How Is Hay Fever Treated?

What Is The Treatment For Hayfever?
Way too many people allow the symptoms of hayfever to spoil their summer because they are anxious about taking hay fever drugs, or feel it's more 'natural' to suffer. Yet, when it comes to hay fever there really is very little cause for concern. The risks associated with hay fever medications are absolutely minimal, and it is such a waste to miss out on the best time of year.


Most people respond very well to treatment with antihistamines. If they make you sleepy, persist for a while, because this side effect often wears off - or ask for one of the non-sedating forms. The sleepiness is annoying, but it is only a minor side effect, and not an indication of the drug causing any serious harm. How do antihistamines  work? When you suffer an allergic reaction, a chemical is released into your body called histamine. This chemical attaches itself to receptors in the body and triggers an allergic reaction. Antihistamines work by binding to the same receptors (but do not trigger a reaction) - and because the receptor is binded with antihistamine, there's no room left for histamines to bind. The trick is, to take antihistamines soon enough - before the histamines have a chance to bind. This is why it's important to take the antihistamines well before the allergen is encountered. Taking antihistamines at the first sign of an itch or sneeze can also work, but the effects will not be nearly as good as taking them in anticipation of exposure.


Common brands of non-sedating antihistamines: Zyrtec, Allegra, Alavert, Claritin, Semprex, Mizollen, Mistamine and Telfast. Most are available over the counter without prescription. Most antihistamines perform badly if you take them once the allergic reaction has set in, but acrivastine (Semprex-D capsules) can be good in this circumstance and is non-sedating. It is available over the counter.

Cromoglycate Drops

Cromoglycate drops (for the eyes or nose) do not work for everyone, but if they work for you, go for them. These are absolutely the safest of the anti-allergy drugs. They treat the symptoms of red, watery or itchy eyes caused by hay fever.

Brand names include: Catacrom, Cromolux, Opticrom, Optrex Allergy, Galpharm Hayfever, Hay-Crom, Pollenase Allergy and Vividrin

Steroid Drops

Steroid drops and sprays for the nose are sometimes recommended. The dose of steroid involved is small, and very little gets into the bloodstream, so there is no risk of serious side effects. If you suffer stinging, burning or dryness, it might be due to preservatives in the drops, not the drug itself.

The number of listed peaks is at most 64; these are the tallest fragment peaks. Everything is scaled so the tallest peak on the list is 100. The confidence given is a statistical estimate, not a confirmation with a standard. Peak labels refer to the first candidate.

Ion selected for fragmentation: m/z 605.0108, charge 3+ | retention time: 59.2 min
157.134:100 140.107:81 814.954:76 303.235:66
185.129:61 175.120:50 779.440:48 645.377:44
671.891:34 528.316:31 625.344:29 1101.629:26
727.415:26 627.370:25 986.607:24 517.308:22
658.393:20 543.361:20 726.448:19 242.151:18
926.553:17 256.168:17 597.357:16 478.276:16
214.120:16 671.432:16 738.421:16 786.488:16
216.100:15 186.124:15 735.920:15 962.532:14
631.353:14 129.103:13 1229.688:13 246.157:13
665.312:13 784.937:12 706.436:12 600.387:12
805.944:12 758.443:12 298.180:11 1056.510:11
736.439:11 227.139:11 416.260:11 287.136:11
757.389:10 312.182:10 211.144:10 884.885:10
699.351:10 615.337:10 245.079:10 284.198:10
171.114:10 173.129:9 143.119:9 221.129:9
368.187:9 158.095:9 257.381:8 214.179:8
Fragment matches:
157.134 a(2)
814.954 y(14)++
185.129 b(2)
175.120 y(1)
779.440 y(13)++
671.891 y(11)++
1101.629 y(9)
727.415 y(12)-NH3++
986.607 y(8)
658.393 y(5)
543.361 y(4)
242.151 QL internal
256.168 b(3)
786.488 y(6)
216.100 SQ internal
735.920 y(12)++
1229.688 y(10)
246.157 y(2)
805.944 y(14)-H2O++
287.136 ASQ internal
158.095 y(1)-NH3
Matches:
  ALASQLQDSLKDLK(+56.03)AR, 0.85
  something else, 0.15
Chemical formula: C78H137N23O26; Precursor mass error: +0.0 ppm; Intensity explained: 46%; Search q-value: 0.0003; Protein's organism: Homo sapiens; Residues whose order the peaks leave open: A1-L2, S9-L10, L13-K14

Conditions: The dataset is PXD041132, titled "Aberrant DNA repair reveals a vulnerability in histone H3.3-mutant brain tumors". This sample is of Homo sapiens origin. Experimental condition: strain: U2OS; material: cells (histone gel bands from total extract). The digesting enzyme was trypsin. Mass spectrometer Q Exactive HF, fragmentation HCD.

Steroid drops for the eyes should be used cautiously - they are usually only prescribed for severe inflammation of the eye during hay fever season. Don't use over-the-counter decongestant drops for more than three days. The eye is vulnerable to infections when using steroid drops, so this treatment ideally needs medical supervision.


Immunotherapy is a standard treatment for hay fever in many countries, but in Britain you will struggle to get it. Immunotherapy is all about re-training the immune system. It involves a series of small injections just under the skin. The liquid injected contains a small dose of the allergen you are allergic to. The idea is (a bit like the flu-shot), you gradually build up an immunity to the allergen. Some studies show patients report an 80-90 percent improvement in symptoms with this treatment.

Pollen Asthma

Some people with hay fever also have pollen asthma. Their asthma is worse in the pollen season but it usually persists all year round (either because there are other allergens or irritants involved, or just because the inflammation of the airways is self-perpetuating) whereas hay fever itself clears up. Treating the hay fever fully with antihistamines helps considerably with the asthma symptoms.

What is hayfever? A simple explanation.
How is hayfever diagnosed? Hay fever tests.
Are allergies becoming more common? True or false?

Pollen Counts
What is a high pollen count? Plus, a few myth busters.
How to avoid pollen at home. Stop pollen sneaking into your home.

• Got another question? See: Allergy Questions

Return to homepage: Womens Health Advice

original content

Please Note: Information provided on this site is no substitute for professional medical help. See Disclaimer.
Copyright. All rights reserved.